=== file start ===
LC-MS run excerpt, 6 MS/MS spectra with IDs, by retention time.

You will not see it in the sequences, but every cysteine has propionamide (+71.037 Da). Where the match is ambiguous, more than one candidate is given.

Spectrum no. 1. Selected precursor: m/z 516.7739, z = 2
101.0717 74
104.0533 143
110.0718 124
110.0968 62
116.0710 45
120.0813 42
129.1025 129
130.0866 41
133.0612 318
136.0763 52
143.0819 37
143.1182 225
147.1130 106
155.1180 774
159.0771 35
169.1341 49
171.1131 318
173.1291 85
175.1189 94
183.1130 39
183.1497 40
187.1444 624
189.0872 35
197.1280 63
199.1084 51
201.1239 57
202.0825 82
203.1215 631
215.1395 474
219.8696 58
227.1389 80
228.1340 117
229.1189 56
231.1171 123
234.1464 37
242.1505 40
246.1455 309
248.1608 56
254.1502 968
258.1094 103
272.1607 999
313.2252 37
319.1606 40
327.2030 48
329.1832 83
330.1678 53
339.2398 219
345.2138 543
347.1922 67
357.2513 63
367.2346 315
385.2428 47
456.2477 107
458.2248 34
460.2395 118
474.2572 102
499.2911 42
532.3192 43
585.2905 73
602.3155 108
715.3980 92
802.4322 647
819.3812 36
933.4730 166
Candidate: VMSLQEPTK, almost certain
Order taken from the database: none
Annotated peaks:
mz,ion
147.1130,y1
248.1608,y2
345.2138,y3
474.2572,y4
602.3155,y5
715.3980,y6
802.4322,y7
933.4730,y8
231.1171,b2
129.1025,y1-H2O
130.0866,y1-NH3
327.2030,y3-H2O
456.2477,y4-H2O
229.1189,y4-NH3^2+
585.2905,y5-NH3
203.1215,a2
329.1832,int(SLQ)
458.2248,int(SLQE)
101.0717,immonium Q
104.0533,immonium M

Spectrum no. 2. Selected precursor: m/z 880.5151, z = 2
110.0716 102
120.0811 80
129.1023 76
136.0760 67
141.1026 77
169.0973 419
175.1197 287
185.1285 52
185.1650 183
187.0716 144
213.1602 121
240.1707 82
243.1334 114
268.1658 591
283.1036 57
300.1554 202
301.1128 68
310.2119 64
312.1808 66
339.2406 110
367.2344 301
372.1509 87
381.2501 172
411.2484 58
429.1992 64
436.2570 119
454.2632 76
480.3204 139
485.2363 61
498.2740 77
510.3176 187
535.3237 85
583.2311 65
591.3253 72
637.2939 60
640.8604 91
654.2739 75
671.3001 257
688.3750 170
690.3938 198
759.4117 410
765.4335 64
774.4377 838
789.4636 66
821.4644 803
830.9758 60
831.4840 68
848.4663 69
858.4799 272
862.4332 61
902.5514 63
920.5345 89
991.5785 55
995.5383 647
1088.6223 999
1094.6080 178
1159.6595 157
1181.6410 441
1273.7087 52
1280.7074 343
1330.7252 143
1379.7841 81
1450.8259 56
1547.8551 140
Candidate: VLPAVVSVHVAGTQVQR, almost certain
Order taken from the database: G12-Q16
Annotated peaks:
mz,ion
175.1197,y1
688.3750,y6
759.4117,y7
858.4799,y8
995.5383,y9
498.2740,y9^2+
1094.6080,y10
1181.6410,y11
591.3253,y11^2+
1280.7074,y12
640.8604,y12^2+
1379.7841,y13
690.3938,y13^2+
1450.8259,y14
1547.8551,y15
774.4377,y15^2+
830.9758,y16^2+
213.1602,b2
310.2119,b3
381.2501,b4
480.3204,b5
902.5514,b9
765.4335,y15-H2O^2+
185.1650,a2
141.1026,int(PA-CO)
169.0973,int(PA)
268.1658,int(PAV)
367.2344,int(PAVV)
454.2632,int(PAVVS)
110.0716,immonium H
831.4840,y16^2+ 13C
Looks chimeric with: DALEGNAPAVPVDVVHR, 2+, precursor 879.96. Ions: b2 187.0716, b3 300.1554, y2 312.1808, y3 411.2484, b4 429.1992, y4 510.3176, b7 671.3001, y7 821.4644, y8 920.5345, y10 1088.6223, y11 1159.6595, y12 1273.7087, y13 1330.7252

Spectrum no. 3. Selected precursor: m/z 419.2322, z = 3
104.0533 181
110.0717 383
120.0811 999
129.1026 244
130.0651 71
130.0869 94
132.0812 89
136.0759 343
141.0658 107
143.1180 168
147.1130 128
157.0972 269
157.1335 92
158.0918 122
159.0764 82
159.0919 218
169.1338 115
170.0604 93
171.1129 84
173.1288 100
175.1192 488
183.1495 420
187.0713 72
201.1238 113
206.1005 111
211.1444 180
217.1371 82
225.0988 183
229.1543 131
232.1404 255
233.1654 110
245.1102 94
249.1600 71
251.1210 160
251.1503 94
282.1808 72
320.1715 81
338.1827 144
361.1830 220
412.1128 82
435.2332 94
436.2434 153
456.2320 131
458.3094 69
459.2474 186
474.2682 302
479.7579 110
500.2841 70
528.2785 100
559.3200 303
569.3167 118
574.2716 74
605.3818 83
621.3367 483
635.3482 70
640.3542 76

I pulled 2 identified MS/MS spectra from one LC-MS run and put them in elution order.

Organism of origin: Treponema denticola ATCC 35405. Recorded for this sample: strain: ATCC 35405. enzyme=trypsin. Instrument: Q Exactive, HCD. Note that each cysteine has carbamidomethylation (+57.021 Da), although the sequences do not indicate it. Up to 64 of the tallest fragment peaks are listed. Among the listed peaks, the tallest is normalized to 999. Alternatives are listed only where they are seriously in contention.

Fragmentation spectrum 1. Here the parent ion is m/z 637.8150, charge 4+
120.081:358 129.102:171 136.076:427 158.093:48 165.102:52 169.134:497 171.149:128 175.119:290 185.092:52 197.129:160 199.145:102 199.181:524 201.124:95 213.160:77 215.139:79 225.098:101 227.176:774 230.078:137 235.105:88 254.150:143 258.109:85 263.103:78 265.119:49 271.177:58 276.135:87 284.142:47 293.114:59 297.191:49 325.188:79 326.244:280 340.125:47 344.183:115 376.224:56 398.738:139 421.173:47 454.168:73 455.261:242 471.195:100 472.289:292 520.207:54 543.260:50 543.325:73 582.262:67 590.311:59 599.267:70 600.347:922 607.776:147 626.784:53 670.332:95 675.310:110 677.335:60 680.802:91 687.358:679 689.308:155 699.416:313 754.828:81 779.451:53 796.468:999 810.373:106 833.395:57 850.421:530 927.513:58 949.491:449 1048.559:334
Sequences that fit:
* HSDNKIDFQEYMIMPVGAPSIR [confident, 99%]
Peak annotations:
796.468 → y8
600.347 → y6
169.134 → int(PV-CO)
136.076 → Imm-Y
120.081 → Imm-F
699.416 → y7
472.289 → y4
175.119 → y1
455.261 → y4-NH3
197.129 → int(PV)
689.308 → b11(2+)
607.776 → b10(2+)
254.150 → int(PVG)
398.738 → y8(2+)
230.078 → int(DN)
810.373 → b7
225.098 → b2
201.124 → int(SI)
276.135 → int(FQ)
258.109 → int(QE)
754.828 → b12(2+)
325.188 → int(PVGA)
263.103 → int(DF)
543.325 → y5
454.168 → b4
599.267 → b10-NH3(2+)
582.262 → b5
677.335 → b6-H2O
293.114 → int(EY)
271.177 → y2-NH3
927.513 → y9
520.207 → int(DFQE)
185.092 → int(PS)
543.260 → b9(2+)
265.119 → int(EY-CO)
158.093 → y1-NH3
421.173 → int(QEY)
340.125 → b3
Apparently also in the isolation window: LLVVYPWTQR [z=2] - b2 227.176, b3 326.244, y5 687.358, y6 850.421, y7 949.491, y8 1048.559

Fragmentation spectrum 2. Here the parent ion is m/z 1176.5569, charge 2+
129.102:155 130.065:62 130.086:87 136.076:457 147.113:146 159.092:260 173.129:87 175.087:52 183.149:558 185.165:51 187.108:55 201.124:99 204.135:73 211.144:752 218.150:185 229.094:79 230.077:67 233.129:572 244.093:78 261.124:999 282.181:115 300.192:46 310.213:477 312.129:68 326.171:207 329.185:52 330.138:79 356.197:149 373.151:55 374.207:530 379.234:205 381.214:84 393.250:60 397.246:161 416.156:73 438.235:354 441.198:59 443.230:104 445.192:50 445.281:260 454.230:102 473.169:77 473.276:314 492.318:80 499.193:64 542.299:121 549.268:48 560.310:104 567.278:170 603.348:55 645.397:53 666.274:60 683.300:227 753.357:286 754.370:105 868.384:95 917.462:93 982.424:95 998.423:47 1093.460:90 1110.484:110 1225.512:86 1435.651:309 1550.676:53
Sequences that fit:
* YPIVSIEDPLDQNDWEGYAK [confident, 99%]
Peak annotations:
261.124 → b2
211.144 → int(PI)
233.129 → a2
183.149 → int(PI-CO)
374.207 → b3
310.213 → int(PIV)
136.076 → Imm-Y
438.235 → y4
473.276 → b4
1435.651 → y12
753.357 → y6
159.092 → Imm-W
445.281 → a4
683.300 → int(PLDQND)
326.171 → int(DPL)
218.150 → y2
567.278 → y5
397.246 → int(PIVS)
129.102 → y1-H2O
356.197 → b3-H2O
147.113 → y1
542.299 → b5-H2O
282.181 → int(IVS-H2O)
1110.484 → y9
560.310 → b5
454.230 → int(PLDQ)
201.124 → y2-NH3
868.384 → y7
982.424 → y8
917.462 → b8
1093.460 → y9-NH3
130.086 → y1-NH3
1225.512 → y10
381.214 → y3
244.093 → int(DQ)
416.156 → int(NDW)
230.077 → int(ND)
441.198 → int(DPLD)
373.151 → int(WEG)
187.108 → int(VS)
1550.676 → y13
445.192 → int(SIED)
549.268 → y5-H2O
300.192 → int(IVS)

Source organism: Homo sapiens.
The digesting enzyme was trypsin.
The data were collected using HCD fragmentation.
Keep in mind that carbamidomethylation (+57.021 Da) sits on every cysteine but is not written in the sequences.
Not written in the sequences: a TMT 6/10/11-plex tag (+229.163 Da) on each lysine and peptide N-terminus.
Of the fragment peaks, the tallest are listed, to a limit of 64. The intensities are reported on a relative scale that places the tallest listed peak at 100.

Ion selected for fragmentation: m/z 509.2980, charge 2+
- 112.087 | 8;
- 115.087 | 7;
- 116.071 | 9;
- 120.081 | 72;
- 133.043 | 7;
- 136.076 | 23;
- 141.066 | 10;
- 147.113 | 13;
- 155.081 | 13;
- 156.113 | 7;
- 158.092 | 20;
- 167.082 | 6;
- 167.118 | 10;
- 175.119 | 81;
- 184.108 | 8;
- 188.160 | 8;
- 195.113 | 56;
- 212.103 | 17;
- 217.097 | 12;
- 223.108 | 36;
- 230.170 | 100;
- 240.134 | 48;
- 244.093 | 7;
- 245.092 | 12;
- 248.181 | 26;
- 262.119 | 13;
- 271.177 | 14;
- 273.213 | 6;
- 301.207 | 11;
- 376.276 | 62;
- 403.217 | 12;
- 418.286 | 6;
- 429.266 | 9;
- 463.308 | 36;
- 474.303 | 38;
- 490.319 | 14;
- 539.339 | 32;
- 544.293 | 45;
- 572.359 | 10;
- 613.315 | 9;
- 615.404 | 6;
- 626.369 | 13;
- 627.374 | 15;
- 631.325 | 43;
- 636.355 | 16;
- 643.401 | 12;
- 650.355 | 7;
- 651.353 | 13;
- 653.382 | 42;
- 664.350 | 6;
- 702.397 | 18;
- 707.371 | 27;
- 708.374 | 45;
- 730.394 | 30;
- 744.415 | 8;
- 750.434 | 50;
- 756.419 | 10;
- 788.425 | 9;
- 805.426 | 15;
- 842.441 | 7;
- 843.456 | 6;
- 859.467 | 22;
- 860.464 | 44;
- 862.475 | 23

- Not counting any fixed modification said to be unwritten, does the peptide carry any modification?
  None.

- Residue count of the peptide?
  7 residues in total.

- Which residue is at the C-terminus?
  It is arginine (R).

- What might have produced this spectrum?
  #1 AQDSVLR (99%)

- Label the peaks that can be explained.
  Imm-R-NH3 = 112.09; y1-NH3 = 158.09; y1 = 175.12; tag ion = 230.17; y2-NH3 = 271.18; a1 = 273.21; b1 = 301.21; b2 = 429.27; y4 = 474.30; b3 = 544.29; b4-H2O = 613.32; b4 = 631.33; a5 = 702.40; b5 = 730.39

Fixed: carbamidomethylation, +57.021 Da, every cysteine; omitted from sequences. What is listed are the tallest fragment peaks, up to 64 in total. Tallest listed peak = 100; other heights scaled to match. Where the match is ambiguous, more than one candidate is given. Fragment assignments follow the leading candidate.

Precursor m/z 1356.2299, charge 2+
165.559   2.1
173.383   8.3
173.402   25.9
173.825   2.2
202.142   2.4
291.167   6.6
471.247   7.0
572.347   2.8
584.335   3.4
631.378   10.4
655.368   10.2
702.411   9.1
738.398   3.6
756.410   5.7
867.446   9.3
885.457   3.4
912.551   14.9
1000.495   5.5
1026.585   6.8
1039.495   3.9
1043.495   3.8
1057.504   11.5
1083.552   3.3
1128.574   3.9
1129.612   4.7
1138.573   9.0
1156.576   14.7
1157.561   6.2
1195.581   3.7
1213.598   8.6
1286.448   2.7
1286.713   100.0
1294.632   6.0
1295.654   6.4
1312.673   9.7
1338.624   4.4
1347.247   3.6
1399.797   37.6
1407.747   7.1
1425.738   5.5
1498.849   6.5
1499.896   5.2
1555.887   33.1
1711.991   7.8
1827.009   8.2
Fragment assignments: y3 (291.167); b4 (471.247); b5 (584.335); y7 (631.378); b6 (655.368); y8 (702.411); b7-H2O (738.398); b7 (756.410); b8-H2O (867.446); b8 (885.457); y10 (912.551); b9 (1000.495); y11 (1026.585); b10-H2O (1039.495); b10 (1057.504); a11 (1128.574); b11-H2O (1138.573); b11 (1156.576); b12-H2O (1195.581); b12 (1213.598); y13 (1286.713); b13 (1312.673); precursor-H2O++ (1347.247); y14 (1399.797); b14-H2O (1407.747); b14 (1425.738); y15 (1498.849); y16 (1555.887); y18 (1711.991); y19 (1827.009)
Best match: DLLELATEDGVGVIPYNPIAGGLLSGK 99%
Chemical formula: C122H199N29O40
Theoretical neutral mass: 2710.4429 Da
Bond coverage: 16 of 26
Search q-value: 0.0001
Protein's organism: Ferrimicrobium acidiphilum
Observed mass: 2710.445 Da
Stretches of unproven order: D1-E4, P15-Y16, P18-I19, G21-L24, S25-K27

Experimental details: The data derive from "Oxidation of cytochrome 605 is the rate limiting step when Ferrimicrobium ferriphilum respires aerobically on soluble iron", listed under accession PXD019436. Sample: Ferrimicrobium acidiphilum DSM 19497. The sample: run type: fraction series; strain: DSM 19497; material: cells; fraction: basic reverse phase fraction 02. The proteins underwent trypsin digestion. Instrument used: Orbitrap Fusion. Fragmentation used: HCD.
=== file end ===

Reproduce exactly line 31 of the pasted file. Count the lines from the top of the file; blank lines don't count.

203.1215 631